It's going to be a long season.
iPhoto started it, really. The bound photo book. And at the show, there are a few companies with one or another way to bind your images into real books at home.
One we liked is the $119.99 PhotoBook Creator (http://www.myphotobookcreator.com) manufactured by Unibind (http://www.unibind.com), which includes the binding machine, two covers and Windows software. We had a short demonstration -- 90 seconds is all it takes.
You drop one of the empty hardback book covers into a magnetic warming bar with two panels to hold the book's spine against the warm metal bar. Inside the spine is another steel strip, which accounts for the attraction. The heat is necessary to melt a resin coated on the inside of the spine.
When the resin has melted, you can insert a stack of papers (your book, that is) and the resin will harden, holding them in the cover. Presto! You've made a book at home.
You can also drop the finished book back in the heater to loosen the resin and remove the pages a few times. After that, you lose enough resin that the pages won't adhere to the cover any more.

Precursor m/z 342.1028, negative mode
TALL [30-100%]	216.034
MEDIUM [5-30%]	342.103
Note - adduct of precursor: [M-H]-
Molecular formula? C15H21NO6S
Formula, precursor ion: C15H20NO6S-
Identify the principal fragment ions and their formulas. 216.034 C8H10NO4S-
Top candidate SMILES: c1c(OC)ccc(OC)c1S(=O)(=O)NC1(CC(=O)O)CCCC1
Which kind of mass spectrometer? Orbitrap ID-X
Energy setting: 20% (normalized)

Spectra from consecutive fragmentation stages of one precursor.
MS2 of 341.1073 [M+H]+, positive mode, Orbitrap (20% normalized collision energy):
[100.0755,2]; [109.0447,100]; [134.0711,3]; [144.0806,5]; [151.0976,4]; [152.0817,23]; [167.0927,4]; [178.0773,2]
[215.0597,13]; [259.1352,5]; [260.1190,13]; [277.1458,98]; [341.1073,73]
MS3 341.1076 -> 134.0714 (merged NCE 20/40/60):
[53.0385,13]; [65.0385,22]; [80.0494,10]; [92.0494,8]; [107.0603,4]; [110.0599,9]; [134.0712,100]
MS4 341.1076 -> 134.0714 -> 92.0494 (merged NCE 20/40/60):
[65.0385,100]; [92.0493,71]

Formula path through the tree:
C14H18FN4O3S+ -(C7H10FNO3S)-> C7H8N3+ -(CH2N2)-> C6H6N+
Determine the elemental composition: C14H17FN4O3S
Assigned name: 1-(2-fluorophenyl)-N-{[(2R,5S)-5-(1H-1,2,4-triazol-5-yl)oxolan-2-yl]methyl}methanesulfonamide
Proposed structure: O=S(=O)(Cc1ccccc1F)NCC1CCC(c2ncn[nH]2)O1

The company offers a variety of covers, some with windows, in various styles priced from $4 to $12 depending on the size, which ranges from 4x6 to 12x12. Linen and leather treatments are available.
The biggest problem the company had was formulating a resin that worked with all sorts of photo paper coatings. But the biggest problem you may have is printing on both sides of a sheet. Not all photo papers support duplex printing.
Our visit with HP covered three new cameras, a 4x6 printer and the new version of the company's photo application, let's call it.
HP is, like GE, targeting a segment of the market that likes to take pictures and make prints but doesn't want to have to worry about it. They've got plenty to worry about already.
So the interesting thing about the three new cameras they introduced here has nothing to do with megapixels (5-, 6- and 7.2-Mp models) but with (drum roll) in-camera pet-eye removal!